#15 Holiday Explorer: Tu B’Shevat – Thinking About the Trees

#15 Tu B’Shevat – The Holiday for Trees and The Environment 

Tu B’Shevat (Hebrewט״ו בשבט‎) is a Jewish holiday occurring on the 15th day of theHebrew month of Shevat (in 2018, Tu B’Shevat begins at sunset on 30 January and ends at nightfall on 31 January). It is also called “Rosh HaShanah La’Ilanot” (Hebrew:ראש השנה לאילנות‎), literally “New Year of the Trees.” In contemporary Israel, the day is celebrated as an ecological awareness day, and trees are planted in celebration. Its role is important to the concept of Chadash. Tu B’Shevat is the Israeli Arbor Day,  and it is often referred to by that name in international media. On Israeli kibbutzim, Tu B’Shevat is celebrated as an agricultural holiday.[19]

#1 WATCH: What is Tu B’Shevat? & The purpose of Trees

#2 STUDY: Customs for Tu B’shevat

One custom is to eat a new fruit on this day, or to eat from the Seven Species (shivat haminim) described in the Bible as being abundant in the land ofIsrael. The Shivat Haminim are: wheat, barley, grapes (vines), figs, pomegranates, olives and dates (honey) (Deut. 8:8). You can make a nice vegetarian pilaf from the shivat haminim: a bed of cooked bulgar wheat or wheat berries and barley, topped with figs, dates, raisins (grapes), and pomegranate seeds, served with a dressing of olive oil, balsamic vinegar (grapes) and pomegranate juice.

Some people plant trees on this day and In the 16th century, kabbalists, developed a seder ritual conceptually similar to the Passover seder, discussing the spiritual significance of fruits and of the shivat haminim.

#3 WATCH: A Tu b’Shevat Seder

#4 STUDY:  The 3rd Day of Creation in the Torah

On the third day of creation, The Eternal first gathered the waters together to allow dry land to be seen, and then created trees and all vegetation: “Let the earth sprout vegetation, seed yielding herbs, and fruit trees producing fruit according to its kind, in which its seed is found on the earth.” When the day’s work was completed, The Eternal One said, “And it was good,” twice.

Gd’s creative power—symbolized by the reproductive potential within trees—can be expressed in two ways: First, there are trees and grasses that grow in the wild. Their growth is a linear process: the wind blows and disperses the seeds, or animals eat the fruit and carry the seeds to distant locations. Then there is vegetation cultivated by the human hand. We figure out the best seasons for planting, the best way to fertilize and tend to the crops to ensure the greatest yield and become partners with the Divine.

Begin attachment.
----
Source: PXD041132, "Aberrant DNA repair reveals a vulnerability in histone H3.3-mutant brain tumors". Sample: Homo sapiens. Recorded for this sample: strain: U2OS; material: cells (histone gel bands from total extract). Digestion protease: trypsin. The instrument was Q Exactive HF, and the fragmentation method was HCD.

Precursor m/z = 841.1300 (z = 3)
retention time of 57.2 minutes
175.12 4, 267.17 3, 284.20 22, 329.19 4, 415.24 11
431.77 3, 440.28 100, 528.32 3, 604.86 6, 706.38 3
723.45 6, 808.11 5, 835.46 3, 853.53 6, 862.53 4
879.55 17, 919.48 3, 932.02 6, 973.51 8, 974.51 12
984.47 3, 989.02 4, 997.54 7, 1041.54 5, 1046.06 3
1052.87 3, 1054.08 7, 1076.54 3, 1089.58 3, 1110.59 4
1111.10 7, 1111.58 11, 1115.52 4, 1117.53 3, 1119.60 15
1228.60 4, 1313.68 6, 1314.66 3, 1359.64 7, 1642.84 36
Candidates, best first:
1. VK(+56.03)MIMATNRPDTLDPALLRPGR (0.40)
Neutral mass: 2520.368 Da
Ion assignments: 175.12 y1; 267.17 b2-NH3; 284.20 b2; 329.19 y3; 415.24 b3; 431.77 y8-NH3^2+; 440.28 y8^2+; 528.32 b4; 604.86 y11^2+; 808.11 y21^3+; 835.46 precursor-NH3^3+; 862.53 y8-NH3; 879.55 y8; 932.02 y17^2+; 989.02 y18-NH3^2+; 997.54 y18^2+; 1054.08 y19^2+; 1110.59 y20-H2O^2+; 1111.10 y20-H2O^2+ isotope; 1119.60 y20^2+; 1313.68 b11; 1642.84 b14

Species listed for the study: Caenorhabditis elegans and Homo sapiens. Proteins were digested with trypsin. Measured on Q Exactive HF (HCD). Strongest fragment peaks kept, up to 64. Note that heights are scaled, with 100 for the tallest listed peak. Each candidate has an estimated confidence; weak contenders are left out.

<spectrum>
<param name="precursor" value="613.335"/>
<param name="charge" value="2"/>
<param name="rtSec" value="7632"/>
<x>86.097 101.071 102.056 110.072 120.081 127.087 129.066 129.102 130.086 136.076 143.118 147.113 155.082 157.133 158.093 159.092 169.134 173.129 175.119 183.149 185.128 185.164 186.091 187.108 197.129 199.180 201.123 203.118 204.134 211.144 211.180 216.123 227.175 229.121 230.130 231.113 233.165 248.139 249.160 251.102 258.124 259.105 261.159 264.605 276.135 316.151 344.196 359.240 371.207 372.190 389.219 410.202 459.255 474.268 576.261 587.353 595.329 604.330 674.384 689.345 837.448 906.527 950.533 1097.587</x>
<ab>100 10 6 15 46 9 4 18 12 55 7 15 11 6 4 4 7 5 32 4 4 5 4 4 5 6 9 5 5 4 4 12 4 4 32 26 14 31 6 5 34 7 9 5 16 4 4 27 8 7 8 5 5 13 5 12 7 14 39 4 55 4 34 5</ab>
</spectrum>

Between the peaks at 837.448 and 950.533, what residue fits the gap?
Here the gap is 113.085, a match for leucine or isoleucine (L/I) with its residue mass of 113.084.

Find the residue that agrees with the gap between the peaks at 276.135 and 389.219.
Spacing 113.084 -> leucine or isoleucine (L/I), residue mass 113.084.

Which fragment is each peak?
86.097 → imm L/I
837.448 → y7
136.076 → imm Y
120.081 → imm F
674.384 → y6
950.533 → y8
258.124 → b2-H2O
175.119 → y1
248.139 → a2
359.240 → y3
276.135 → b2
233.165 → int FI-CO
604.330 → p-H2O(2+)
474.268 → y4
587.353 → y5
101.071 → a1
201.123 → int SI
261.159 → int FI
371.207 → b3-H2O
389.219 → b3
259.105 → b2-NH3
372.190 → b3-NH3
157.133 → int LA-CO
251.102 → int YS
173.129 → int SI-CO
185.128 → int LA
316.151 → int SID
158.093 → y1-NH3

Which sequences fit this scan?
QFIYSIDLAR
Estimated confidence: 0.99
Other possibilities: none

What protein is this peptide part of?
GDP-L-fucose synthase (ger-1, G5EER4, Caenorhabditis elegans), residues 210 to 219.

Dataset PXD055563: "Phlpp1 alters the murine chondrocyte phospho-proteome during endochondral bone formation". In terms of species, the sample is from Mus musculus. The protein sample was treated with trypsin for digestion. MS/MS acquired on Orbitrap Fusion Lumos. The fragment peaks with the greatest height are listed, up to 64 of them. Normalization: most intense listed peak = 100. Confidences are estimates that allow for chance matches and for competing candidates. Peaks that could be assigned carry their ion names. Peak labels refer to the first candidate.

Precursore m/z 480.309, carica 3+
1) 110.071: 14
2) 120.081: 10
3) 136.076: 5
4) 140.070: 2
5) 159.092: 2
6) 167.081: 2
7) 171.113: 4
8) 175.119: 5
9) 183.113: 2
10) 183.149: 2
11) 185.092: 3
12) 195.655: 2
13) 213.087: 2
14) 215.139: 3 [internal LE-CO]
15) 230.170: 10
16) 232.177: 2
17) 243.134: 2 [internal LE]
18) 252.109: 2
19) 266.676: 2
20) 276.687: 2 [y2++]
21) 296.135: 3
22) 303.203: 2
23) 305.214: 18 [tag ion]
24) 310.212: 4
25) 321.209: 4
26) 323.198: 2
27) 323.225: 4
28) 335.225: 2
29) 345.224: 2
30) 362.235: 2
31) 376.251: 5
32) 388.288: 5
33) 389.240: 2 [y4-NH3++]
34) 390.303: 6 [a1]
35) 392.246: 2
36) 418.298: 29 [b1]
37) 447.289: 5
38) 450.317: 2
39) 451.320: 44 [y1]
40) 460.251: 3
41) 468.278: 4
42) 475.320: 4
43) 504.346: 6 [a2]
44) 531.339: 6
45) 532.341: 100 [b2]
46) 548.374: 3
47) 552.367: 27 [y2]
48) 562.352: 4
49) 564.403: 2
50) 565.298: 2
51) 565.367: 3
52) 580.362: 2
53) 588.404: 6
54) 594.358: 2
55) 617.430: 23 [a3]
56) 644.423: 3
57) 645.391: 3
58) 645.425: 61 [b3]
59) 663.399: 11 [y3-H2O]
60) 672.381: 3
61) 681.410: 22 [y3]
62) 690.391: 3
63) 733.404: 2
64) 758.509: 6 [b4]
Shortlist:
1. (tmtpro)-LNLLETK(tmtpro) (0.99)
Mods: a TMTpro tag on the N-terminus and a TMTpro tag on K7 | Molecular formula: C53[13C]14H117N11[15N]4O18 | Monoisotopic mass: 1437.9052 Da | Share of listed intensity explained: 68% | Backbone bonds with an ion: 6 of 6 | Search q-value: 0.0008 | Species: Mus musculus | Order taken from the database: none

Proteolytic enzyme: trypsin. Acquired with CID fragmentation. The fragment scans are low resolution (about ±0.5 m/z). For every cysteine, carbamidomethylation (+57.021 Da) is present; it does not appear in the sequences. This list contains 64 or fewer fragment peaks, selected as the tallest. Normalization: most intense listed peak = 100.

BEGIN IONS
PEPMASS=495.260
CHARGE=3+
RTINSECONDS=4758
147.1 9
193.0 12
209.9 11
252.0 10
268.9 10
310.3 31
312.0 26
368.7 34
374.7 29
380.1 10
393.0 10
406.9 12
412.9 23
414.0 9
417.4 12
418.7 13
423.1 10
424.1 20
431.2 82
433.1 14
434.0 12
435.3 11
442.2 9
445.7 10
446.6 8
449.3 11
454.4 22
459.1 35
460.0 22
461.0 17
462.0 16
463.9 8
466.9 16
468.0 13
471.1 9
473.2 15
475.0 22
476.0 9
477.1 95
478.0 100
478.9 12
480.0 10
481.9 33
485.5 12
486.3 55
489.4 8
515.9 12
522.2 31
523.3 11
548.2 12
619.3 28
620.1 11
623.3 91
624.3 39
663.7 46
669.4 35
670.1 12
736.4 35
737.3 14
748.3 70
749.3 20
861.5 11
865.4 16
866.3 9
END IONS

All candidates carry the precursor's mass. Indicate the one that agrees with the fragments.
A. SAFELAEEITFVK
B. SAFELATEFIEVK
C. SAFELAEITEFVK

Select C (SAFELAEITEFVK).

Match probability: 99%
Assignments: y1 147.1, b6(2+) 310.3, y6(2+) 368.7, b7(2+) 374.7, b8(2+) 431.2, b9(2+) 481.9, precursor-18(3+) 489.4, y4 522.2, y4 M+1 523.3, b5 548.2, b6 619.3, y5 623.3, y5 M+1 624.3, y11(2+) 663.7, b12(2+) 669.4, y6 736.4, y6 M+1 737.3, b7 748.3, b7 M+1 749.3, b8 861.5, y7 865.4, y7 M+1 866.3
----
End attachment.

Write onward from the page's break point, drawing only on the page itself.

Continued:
#5 WATCH: Honi Comes Full Circle – a Talmudic Tu B’Shevat Tale

#6: Text Study: The Sabbatical Year

The idea of a Sabbatical Year is the core conservation principle in the Bible:

Six years shall you sow your field, and six years shall you prune your vineyard, and gather in the produce thereof. But in the seventh year shall be a Sabbath of solemn rest for the land, a Sabbath unto the Lord; you shall neither sow your field nor prune your vineyard. (Leviticus 25:1-5)


According to Maimonides, one of the goals of ceasing all agricultural activity is to improve and strengthen the land. Sabbath is a return to nature. The last Sabbatical observed in Israel was in 1993-94.





You shall not let your cattle gender with a diverse kind; you shall not sow your field with two kinds of seed; neither shall there come upon you a garment of two kinds of stuff mingled together. (Leviticus 19:19)


The Torah teaches that we must preserve the natural balance of creation. Every species was created for some purpose and should not be interfered with.




# 7 Review and Response

1. What is the date for the Jewish Holiday for trees?
2. What is a modern day custom to observe Tu’ b’Shevat?
3. What does the Torah teach about ecology and the environment
4. What is a sabbatical year?
5. Why do you think it is important to care for the environment?


Need some help? We’re here for you. At any time, if you have any questions, please contact one of our teachers so we can help you. Also, at the end of the session, remember to review your responses in your Tamid Workbook so you can get credit for this lesson. Behatzlacha (Hebrew for good luck)! You can reach Sarah at (646)360-0689 or connect@tamidnyc.org